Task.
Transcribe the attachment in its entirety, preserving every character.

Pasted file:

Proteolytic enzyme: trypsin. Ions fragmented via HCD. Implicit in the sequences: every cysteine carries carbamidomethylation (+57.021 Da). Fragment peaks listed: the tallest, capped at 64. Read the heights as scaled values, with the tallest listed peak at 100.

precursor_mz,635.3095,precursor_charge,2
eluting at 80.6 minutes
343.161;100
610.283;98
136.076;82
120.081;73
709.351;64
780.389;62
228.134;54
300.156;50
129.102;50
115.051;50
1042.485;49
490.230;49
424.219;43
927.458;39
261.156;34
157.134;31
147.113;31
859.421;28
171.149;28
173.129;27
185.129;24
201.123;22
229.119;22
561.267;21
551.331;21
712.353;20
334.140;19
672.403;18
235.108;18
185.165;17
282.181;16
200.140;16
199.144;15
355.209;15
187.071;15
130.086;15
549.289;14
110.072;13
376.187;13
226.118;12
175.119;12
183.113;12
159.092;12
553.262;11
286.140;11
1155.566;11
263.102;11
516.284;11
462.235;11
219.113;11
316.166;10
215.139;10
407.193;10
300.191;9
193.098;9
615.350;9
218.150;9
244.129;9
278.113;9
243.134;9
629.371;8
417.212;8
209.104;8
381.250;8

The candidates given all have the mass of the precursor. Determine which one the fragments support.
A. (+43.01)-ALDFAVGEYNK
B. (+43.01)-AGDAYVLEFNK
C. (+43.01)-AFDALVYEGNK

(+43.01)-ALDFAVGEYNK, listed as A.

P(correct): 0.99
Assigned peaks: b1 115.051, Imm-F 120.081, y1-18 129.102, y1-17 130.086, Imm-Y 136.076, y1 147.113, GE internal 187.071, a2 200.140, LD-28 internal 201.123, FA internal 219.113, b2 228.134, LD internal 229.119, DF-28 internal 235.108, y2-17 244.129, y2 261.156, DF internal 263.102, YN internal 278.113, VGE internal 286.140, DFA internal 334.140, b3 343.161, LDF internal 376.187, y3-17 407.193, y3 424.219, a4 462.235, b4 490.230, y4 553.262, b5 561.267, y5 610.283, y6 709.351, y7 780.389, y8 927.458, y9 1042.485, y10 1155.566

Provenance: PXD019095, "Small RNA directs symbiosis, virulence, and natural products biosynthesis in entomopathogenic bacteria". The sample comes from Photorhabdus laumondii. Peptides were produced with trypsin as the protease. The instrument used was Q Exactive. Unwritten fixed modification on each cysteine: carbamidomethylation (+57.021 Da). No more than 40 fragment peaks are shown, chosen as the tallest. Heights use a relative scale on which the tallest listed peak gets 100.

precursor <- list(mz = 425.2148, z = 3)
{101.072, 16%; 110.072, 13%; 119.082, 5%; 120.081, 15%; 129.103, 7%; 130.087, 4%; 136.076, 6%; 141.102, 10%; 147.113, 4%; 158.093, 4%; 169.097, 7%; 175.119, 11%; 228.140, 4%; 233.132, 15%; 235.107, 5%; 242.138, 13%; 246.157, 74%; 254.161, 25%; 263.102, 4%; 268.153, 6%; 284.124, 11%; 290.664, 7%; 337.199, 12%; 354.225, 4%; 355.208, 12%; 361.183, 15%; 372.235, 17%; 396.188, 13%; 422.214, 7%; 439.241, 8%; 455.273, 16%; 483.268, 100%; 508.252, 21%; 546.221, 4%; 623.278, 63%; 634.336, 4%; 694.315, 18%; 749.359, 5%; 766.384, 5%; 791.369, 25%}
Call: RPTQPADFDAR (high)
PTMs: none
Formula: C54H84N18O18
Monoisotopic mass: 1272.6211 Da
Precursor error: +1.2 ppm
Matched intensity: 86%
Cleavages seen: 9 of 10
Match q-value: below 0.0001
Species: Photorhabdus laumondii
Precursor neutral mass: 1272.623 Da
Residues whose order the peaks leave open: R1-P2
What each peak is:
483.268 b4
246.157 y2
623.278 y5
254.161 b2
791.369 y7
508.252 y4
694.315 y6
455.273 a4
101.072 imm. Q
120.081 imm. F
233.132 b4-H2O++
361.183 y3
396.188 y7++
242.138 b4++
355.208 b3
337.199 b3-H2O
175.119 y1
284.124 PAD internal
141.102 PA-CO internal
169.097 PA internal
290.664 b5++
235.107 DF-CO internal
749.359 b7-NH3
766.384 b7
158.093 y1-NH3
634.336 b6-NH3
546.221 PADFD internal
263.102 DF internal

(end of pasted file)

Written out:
Proteolytic enzyme: trypsin. Ions fragmented via HCD. Implicit in the sequences: every cysteine carries carbamidomethylation (+57.021 Da). Fragment peaks listed: the tallest, capped at 64. Read the heights as scaled values, with the tallest listed peak at 100.

precursor_mz,635.3095,precursor_charge,2
eluting at 80.6 minutes
343.161;100
610.283;98
136.076;82
120.081;73
709.351;64
780.389;62
228.134;54
300.156;50
129.102;50
115.051;50
1042.485;49
490.230;49
424.219;43
927.458;39
261.156;34
157.134;31
147.113;31
859.421;28
171.149;28
173.129;27
185.129;24
201.123;22
229.119;22
561.267;21
551.331;21
712.353;20
334.140;19
672.403;18
235.108;18
185.165;17
282.181;16
200.140;16
199.144;15
355.209;15
187.071;15
130.086;15
549.289;14
110.072;13
376.187;13
226.118;12
175.119;12
183.113;12
159.092;12
553.262;11
286.140;11
1155.566;11
263.102;11
516.284;11
462.235;11
219.113;11
316.166;10
215.139;10
407.193;10
300.191;9
193.098;9
615.350;9
218.150;9
244.129;9
278.113;9
243.134;9
629.371;8
417.212;8
209.104;8
381.250;8

The candidates given all have the mass of the precursor. Determine which one the fragments support.
A. (+43.01)-ALDFAVGEYNK
B. (+43.01)-AGDAYVLEFNK
C. (+43.01)-AFDALVYEGNK

(+43.01)-ALDFAVGEYNK, listed as A.

P(correct): 0.99
Assigned peaks: b1 115.051, Imm-F 120.081, y1-18 129.102, y1-17 130.086, Imm-Y 136.076, y1 147.113, GE internal 187.071, a2 200.140, LD-28 internal 201.123, FA internal 219.113, b2 228.134, LD internal 229.119, DF-28 internal 235.108, y2-17 244.129, y2 261.156, DF internal 263.102, YN internal 278.113, VGE internal 286.140, DFA internal 334.140, b3 343.161, LDF internal 376.187, y3-17 407.193, y3 424.219, a4 462.235, b4 490.230, y4 553.262, b5 561.267, y5 610.283, y6 709.351, y7 780.389, y8 927.458, y9 1042.485, y10 1155.566

Provenance: PXD019095, "Small RNA directs symbiosis, virulence, and natural products biosynthesis in entomopathogenic bacteria". The sample comes from Photorhabdus laumondii. Peptides were produced with trypsin as the protease. The instrument used was Q Exactive. Unwritten fixed modification on each cysteine: carbamidomethylation (+57.021 Da). No more than 40 fragment peaks are shown, chosen as the tallest. Heights use a relative scale on which the tallest listed peak gets 100.

precursor <- list(mz = 425.2148, z = 3)
{101.072, 16%; 110.072, 13%; 119.082, 5%; 120.081, 15%; 129.103, 7%; 130.087, 4%; 136.076, 6%; 141.102, 10%; 147.113, 4%; 158.093, 4%; 169.097, 7%; 175.119, 11%; 228.140, 4%; 233.132, 15%; 235.107, 5%; 242.138, 13%; 246.157, 74%; 254.161, 25%; 263.102, 4%; 268.153, 6%; 284.124, 11%; 290.664, 7%; 337.199, 12%; 354.225, 4%; 355.208, 12%; 361.183, 15%; 372.235, 17%; 396.188, 13%; 422.214, 7%; 439.241, 8%; 455.273, 16%; 483.268, 100%; 508.252, 21%; 546.221, 4%; 623.278, 63%; 634.336, 4%; 694.315, 18%; 749.359, 5%; 766.384, 5%; 791.369, 25%}
Call: RPTQPADFDAR (high)
PTMs: none
Formula: C54H84N18O18
Monoisotopic mass: 1272.6211 Da
Precursor error: +1.2 ppm
Matched intensity: 86%
Cleavages seen: 9 of 10
Match q-value: below 0.0001
Species: Photorhabdus laumondii
Precursor neutral mass: 1272.623 Da
Residues whose order the peaks leave open: R1-P2
What each peak is:
483.268 b4
246.157 y2
623.278 y5
254.161 b2
791.369 y7
508.252 y4
694.315 y6
455.273 a4
101.072 imm. Q
120.081 imm. F
233.132 b4-H2O++
361.183 y3
396.188 y7++
242.138 b4++
355.208 b3
337.199 b3-H2O
175.119 y1
284.124 PAD internal
141.102 PA-CO internal
169.097 PA internal
290.664 b5++
235.107 DF-CO internal
749.359 b7-NH3
766.384 b7
158.093 y1-NH3
634.336 b6-NH3
546.221 PADFD internal
263.102 DF internal